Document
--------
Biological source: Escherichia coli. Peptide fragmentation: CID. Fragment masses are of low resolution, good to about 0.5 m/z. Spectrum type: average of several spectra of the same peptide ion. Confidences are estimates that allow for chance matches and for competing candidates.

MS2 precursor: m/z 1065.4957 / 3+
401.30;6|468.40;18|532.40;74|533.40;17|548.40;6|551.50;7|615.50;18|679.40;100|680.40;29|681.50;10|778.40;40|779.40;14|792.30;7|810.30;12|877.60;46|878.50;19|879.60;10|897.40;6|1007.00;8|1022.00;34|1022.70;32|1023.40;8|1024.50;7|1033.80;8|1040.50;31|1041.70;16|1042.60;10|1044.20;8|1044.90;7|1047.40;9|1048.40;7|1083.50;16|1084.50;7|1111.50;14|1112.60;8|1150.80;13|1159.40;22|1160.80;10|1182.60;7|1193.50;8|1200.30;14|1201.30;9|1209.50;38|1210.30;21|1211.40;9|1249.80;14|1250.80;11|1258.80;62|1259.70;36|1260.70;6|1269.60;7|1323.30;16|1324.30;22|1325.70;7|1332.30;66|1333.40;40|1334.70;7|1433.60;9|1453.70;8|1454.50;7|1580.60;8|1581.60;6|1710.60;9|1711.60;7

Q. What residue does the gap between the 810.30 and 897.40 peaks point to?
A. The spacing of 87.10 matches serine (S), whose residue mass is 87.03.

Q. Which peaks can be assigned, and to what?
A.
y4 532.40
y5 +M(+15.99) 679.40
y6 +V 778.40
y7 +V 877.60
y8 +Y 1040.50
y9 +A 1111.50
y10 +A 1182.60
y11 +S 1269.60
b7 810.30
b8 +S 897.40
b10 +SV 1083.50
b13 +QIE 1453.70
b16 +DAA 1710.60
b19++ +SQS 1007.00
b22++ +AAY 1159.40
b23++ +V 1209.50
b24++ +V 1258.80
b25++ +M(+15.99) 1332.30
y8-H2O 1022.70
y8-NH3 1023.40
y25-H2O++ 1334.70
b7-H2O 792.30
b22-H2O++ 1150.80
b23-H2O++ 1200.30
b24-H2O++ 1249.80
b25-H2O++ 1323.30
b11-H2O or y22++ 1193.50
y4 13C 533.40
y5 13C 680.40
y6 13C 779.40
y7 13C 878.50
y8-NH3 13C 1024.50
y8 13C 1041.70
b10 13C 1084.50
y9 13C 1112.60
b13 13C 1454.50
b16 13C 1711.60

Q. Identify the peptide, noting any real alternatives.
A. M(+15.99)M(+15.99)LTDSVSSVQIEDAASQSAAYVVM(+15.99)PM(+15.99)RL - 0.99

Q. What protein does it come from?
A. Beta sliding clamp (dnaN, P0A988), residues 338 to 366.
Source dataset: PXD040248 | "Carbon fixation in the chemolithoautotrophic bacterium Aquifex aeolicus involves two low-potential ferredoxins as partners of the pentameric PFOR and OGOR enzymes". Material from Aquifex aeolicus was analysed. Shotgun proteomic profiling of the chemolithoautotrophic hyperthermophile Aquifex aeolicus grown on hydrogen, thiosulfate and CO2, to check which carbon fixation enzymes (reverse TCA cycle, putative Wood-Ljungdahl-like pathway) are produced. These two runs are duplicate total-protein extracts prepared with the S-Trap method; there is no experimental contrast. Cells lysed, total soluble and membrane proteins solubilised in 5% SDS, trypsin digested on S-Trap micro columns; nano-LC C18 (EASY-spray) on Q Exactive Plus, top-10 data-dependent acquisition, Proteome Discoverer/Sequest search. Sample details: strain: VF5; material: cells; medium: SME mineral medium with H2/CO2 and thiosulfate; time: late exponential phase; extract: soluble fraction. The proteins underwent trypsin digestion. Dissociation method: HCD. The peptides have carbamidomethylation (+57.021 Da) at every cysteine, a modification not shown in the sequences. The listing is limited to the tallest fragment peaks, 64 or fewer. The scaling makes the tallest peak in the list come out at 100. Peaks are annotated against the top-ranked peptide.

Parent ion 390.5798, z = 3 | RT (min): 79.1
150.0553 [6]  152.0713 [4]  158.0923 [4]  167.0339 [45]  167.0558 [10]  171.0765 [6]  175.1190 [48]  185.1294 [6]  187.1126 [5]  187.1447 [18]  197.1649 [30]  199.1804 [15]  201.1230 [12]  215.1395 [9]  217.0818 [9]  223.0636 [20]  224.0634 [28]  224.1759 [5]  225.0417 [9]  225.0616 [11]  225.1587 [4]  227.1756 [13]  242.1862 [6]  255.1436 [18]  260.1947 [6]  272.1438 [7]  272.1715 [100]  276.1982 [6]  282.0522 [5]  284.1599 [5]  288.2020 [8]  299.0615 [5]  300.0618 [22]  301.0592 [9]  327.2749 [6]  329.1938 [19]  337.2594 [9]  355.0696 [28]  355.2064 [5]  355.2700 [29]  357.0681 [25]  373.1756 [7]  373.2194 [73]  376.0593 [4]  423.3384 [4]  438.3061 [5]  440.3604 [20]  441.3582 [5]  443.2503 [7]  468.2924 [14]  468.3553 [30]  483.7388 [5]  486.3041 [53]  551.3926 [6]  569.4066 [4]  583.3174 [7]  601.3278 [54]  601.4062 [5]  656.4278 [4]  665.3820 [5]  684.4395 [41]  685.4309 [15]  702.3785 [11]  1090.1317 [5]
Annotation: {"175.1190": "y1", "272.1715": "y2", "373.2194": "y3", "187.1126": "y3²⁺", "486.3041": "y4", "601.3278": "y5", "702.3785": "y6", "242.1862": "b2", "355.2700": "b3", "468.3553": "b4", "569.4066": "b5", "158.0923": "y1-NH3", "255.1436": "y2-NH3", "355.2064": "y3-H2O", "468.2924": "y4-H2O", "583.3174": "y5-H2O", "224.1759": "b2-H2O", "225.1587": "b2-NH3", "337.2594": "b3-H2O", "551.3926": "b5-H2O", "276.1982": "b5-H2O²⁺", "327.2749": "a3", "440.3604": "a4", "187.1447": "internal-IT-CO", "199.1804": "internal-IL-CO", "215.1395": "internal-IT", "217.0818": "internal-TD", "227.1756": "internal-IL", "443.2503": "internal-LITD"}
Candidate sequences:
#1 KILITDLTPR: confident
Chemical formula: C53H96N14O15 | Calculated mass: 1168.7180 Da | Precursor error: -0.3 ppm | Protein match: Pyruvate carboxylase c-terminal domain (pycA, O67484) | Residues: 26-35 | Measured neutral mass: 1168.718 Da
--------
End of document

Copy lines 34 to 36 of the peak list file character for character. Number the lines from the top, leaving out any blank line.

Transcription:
b11-H2O or y22++ 1193.50
y4 13C 533.40
y5 13C 680.40